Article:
How to change your perspective

Creative individuals are not necessarily smarter than others. What makes them different is one invaluable skill; they are masters in changing their perspective.

Your perspective dictates what you perceive

We all know the story of the blind men coming across an elephant for the first time. One of the men feels the trunk of the elephant and is convinced he came across a large snake, another touches the sturdy leg of the elephant and believes it to be a tree-trunk and yet another man bumps into the flank of the elephant and thinks he walked straight into a wall. They all have only part of the information and how they ‘see’ the elephant is determined by their perspective.

You might not be convinced by an ancient fable about blind men, but ask yourself this: would you eat a rotting shark that has been buried in the ground for several months? If you think this is a delightful idea, you’re probably Icelandic. In the Netherlands, the country where I live, the idea of eating a decomposing shark fills people with disgust. Little do these Dutchies realise that they themselves are famous for eating rotting fish. After all, many Dutch people tend to eat a ‘zoute haring’ (salted –slightly rotting- herring) from time to time.


Some delicious salted herring – Flickr Creative Commons Image via hans westbeek 


We do not consider the fish we eat to be ‘off’. We are used to it and consider it perfectly edible.

It’s all a matter of perspective

Where the Dutch and the Icelandic have their peculiarly prepared fish, the French have their cheeses. While the average Frenchman will turn up his nose for rotting fish, there is little that would make a true Frenchman (or Française) happier than a piece of cheese in an advanced stage of decomposition. Most people can hardly be in the same room as some of the more ‘exquisite’ French cheeses, let alone eat it, but the French cherish their smelly dairy products almost as much as their finest wines.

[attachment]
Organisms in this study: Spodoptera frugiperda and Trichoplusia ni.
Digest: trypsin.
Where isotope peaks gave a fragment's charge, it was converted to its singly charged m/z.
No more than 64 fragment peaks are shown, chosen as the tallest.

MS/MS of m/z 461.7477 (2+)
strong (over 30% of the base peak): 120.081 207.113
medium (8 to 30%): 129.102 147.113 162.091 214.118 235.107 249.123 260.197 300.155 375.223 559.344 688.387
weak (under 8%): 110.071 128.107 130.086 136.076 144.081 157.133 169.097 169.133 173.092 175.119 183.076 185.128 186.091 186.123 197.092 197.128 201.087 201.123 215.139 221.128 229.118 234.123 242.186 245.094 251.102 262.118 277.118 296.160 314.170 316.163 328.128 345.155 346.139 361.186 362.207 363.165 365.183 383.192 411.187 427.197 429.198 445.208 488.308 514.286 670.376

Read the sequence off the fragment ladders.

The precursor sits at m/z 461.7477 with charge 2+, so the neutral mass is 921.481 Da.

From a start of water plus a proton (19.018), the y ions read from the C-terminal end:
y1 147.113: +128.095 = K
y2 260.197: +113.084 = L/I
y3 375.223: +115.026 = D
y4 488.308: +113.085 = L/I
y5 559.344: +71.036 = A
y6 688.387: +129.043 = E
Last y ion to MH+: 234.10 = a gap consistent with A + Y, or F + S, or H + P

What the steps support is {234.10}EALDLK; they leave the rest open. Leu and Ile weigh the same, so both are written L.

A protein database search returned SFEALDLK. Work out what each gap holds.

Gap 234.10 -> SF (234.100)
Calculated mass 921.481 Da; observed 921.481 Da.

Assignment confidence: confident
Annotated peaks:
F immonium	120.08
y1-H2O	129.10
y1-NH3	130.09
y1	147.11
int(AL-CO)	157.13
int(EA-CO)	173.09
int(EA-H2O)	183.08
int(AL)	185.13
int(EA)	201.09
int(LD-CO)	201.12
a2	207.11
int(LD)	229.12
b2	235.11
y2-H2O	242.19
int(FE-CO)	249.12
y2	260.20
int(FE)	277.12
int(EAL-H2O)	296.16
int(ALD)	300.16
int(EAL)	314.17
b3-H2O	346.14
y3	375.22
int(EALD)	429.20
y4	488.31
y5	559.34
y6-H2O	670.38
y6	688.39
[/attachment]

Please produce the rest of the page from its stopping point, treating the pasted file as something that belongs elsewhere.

These wines, of course, are much more universally adored.

This is probably because nobody actually stops to think about the fact that it’s basically rotten grape juice…


What is rotten and what is ripe is largely determined by the culture you grow up in. The Dutch consider fish to be rotten far before an Icelander would and will long have thrown away a banana that Surinamese people consider just right. In the tropics, fruits tend not to be eaten before they’ve gone mushy. My girlfriend lived part of her life in tropical Africa and regularly reminds me that the Dutch eat their fruits well before they’re actually ripe.

It’s all a matter of perspective.

The edibility of food is not the only thing that is determined by culture. Things and actions that are considered perfectly safe in one country can be forbidden in another for the ‘obvious’ danger they pose to society. A British cyclist found this out the hard way in China, where he was stopped by a police officer for having a light on his bike. “How would it be,” the policeman said to him, “if everybody did that?”

Changing your perspective

As I’ve described, your perspective determines how you view a situation. Once you realise this, you have the key to more original ideas in your hands. When you are trying to come up with more creative ideas, all you have to do is change your perspective. By looking at a situation with a ‘different pair of eyes’, you will almost certainly generate very different ideas.

Suddenly, waste is no longer waste. The creative individual sees discarded billboard posters or a remaining batch of envelopes with an outdated logo and views them as perfectly good resources for a colourful waste bin or a fancy notebook.

Or what to think of social entrepreneur Gerard Steijn. While travelling the world, Steijn saw the devastation that hurricanes and wars left in their wake. He looked at the enormous piles of rubble, but where others saw a hopeless mess, Steijn saw an opportunity. Steijn founded The Mobile Factory: a factory the size of a shipping container that transforms rubble into concrete lego blocks. This way, the company not only cleans up the mess but also produces cheap and qualitative houses for the local communities at an astonishing speed.

But what makes that some are very good at looking at a situation in a different way, and others… not so much? It seems that the ability to change their perspective comes naturally to some, yet proves nearly impossible to others.

One factor that appears to influence your capability of changing your perspective, is to how many different cultures you’ve been exposed.

Travelling and perspective

Research suggests that living in another country might make you more creative. Getting acquainted with another culture has a positive effect on creativity. It’s not enough to merely be abroad though. The key to getting a more flexible brain is “multicultural engagement, immersion, and adaptation.” In other words: truly submerge yourself in the other culture. Live with (and do as) the locals.

But what if travelling (let alone living in a different country for a while) is not an option? How do you become better at changing your perspective then?

In my next article, I’ll describe some simple techniques to quickly and easily change your perspective and generate much more creative ideas.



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Asking questionsUncover golden ideas - change your perspective